On Friday, Special Counsel Patrick J. Fitzgerald indicted Scooter Libby on five counts of obstruction of justice, false statement, and perjury. The charges are serious but, as columnist David Brooks noted in the New York Times, Fitzgerald found no evidence of the broad conspiracy hinted at by journalists, bloggers, and partisan pundits. Nevertheless, opponents of the Iraq war have painted the indictment as evidence of original sin. The American Conservative, for example, accused the Bush administration of “forging the case for war.” Liberal blogger Arianna Huffington argued that “the scandal has reignited a national debate about the White House lies and deceptions that led us to war in Iraq.”
Washington has always been an arrogant town. Whatever the issue, pundits use the crisis of the day to score partisan points. Sure, there should be accountability for intelligence failures not only about overestimating Iraq’s weapons program in 2003, but also for underestimating them in 1991. Nor should policymakers feel comfortable about previous Central Intelligence Agency misanalysis of nuclear programs in India, Pakistan, and Libya. But the Iraqi people should not be sacrificed upon the altar of Bush hatred, Clinton hatred, or Kerry hatred.
Too often, countries like Nicaragua, Haiti, Bosnia, Kosovo, and Iraq become templates upon which U.S. pundits and politicians wage political battles unrelated to the plight of the people actually living there. The fiercest critics of the Iraq war have never stepped foot in Iraq. Some professors say they speak Arabic and volunteer informed comment, but they have yet to visit the country about which they claim expertise (Iraq Air flies several times a day to Baghdad from Amman, Dubai, and Istanbul). Many congressmen and think-tank scholars have visited Baghdad or various forward-operating bases at the invitation of the State Department or Pentagon, but they have not escaped the strict U.S. security parameters. Lunch in the embassy cafeteria gives little more insight into the situation in Iraq than would lunch in Peoria. Few embassy officials escape the Green Zone or suffocating convoys. Their PowerPoints seldom correlate to reality, not by design, but rather because the treatment is too sterile and unchecked by personal interaction with ordinary Iraqis.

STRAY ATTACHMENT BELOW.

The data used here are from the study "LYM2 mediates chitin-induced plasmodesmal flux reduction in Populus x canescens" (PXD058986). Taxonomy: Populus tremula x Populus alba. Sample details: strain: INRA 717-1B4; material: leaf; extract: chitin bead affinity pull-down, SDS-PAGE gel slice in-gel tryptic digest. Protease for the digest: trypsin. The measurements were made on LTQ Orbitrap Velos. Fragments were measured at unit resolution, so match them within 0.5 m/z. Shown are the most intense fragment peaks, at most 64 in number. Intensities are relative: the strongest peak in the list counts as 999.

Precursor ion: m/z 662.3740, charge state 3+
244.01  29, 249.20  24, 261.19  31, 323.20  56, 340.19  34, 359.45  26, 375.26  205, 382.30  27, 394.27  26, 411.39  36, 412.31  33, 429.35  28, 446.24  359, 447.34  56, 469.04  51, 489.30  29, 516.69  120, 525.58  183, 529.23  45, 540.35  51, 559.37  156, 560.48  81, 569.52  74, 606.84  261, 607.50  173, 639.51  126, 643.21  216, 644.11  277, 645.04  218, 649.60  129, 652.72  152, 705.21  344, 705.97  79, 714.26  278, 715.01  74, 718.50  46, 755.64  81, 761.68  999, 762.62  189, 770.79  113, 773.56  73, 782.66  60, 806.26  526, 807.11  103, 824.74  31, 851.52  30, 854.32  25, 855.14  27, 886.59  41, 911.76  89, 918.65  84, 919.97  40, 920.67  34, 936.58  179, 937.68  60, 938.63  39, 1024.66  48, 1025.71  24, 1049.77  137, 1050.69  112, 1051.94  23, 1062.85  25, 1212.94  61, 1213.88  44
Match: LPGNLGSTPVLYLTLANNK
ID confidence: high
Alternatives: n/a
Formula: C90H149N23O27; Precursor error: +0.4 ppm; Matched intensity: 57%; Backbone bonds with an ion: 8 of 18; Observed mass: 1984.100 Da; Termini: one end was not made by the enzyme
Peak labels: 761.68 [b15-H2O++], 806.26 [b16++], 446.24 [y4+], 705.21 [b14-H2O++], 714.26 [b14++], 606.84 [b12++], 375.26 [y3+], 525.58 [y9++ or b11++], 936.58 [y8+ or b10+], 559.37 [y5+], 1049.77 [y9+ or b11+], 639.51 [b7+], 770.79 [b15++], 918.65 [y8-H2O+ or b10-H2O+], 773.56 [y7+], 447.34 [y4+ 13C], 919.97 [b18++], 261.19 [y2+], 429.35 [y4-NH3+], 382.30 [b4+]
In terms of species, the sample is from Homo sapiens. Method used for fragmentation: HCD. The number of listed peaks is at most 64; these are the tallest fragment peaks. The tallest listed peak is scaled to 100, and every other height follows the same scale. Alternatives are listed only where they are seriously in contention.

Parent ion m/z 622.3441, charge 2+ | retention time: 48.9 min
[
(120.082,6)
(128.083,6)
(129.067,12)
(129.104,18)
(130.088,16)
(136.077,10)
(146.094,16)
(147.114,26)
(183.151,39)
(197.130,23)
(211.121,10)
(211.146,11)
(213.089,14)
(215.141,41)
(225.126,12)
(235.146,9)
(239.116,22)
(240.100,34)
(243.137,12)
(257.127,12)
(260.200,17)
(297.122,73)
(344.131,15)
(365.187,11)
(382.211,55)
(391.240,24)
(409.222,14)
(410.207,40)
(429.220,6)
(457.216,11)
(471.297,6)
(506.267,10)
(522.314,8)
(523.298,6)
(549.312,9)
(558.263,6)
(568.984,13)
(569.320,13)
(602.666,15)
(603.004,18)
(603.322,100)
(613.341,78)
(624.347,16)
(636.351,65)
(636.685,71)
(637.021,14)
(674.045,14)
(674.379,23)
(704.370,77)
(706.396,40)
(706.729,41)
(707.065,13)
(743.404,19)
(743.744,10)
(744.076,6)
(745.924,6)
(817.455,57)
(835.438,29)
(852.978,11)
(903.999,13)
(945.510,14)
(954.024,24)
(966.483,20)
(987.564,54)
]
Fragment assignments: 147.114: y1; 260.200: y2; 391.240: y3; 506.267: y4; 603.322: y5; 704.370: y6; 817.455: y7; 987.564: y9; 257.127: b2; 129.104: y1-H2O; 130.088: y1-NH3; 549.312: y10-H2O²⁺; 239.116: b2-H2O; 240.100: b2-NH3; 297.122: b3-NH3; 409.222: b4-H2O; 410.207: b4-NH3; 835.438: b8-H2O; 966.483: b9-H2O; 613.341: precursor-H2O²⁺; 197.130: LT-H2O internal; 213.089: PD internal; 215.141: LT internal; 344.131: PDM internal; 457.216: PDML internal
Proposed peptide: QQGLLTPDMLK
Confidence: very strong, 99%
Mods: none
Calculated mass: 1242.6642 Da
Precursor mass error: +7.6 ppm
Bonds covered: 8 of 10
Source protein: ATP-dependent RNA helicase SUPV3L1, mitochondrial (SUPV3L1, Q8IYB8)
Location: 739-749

Wherever they stand on the political spectrum, the nuance of debate among those with experience in Iraq stands apart from those who may cloak themselves with self-righteousness, but have unrelated political axes to grind.
Iraq is a complex country, difficult to crystallize in a simple poll. But this is exactly what too many news organizations seek to do. On October 24, 2005, for example, the Guardian reported a new poll finding that 82 percent of Iraqis were “strongly opposed” to the presence of foreign troops in their country. Critics of the war seized on the poll to demand immediate withdrawal.
True: Polls do not lie. Iraqis dislike occupation. They resent stopping on busy highways for slow-moving military convoys. They juxtapose the Green Zone’s generators with their own worsening electricity supply. They fail to understand why U.S. diplomats who seldom leave their quarters must block off the center of their city rather than build their cantonment on its outskirts. They are annoyed by helicopters hovering over their villages. But such annoyance with occupation does not translate into demands for immediate withdrawal.
Polls in mature democracies like the United States are difficult enough to conduct and get right. The task is far more formidable in post-autocratic societies. When pollsters instead ask Iraqis to prioritize their top-20 concerns, withdrawal of Coalition troops usually ranks near the bottom of the list. Restoring electricity, combating corruption, and maintaining security are consistently at the top priorities.